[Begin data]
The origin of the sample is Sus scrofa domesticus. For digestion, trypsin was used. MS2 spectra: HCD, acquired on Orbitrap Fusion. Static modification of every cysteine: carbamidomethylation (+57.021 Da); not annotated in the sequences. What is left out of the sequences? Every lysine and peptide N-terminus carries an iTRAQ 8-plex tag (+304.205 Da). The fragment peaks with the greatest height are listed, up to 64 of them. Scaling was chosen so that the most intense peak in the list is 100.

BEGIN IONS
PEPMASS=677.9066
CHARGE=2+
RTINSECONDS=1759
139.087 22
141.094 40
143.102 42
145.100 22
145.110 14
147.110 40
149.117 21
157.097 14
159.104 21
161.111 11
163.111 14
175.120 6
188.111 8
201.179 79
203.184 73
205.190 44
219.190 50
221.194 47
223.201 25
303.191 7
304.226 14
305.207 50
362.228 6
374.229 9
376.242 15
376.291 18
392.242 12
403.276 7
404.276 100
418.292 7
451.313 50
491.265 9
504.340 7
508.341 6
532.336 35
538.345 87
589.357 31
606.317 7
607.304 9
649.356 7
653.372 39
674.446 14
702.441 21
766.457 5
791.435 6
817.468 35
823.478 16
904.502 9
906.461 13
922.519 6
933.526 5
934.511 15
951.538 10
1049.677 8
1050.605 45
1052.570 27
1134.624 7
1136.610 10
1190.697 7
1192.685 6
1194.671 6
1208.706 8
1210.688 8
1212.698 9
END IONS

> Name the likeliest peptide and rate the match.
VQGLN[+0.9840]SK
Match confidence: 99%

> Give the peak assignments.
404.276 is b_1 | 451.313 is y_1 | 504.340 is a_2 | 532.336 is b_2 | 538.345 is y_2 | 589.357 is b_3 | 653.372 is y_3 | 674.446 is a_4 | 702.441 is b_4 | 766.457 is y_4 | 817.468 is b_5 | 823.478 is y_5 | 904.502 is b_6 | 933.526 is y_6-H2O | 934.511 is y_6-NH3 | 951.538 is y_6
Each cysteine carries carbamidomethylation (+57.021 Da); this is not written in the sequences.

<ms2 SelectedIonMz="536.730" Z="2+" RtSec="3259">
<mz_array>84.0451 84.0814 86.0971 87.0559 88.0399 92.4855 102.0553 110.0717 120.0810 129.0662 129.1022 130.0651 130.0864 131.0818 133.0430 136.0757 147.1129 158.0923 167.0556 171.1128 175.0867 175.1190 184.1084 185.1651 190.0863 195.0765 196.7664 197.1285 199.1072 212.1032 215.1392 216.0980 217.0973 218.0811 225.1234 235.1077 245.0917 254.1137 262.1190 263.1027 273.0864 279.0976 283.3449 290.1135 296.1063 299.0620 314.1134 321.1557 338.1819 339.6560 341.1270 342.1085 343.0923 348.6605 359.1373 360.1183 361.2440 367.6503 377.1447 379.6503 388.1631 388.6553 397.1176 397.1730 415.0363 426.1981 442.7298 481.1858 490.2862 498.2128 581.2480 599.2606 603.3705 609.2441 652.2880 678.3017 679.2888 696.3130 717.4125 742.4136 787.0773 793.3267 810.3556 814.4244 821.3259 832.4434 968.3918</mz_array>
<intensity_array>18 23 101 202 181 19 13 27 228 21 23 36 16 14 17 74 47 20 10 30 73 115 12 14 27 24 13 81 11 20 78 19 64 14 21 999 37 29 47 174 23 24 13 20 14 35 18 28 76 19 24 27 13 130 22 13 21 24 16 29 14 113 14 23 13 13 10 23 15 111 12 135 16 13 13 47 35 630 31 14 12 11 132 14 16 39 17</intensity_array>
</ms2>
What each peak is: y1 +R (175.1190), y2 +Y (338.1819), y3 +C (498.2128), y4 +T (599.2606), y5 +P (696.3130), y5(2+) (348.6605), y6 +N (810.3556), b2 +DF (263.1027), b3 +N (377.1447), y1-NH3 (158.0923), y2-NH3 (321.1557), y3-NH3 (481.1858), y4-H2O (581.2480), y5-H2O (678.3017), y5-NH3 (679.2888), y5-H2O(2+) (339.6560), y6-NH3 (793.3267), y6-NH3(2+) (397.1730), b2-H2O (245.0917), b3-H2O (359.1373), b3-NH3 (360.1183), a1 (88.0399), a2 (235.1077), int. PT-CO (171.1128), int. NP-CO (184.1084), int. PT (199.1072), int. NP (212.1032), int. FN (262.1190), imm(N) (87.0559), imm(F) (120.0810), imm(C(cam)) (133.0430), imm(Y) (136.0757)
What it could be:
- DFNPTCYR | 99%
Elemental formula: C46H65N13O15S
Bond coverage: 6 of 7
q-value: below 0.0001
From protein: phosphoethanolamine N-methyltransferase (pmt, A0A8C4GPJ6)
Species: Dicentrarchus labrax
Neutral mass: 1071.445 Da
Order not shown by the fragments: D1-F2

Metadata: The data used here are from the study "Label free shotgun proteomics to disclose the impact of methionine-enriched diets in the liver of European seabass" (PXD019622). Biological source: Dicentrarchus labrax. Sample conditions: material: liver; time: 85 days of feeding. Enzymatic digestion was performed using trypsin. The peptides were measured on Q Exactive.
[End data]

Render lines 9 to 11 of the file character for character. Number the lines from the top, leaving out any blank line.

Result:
145.100 22
145.110 14
147.110 40